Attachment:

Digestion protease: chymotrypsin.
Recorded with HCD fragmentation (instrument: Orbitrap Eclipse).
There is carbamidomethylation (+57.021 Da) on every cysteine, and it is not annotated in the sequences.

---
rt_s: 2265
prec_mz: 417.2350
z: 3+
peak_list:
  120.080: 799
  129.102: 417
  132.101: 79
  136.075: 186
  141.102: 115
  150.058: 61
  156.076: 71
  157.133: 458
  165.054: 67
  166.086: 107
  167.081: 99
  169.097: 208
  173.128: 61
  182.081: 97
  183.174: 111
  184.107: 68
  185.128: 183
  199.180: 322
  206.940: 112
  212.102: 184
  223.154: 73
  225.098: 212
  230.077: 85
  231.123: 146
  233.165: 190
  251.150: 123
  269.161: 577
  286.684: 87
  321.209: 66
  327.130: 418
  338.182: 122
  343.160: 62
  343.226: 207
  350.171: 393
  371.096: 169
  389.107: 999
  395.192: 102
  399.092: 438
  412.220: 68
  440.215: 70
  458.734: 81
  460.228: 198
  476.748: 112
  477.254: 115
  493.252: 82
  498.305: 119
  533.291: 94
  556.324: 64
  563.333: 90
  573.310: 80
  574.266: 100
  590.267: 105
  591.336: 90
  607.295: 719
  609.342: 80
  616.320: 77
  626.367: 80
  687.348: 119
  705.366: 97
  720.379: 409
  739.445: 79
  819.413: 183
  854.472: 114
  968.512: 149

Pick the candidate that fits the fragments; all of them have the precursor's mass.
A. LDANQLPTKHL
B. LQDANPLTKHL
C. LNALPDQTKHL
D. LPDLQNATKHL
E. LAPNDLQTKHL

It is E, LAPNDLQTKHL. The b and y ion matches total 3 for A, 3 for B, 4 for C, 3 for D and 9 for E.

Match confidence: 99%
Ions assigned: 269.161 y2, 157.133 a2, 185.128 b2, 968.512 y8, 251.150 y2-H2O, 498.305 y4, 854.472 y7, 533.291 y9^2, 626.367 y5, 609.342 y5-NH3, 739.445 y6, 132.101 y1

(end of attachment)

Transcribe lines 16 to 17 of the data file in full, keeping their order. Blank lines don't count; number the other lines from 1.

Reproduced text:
  157.133: 458
  165.054: 67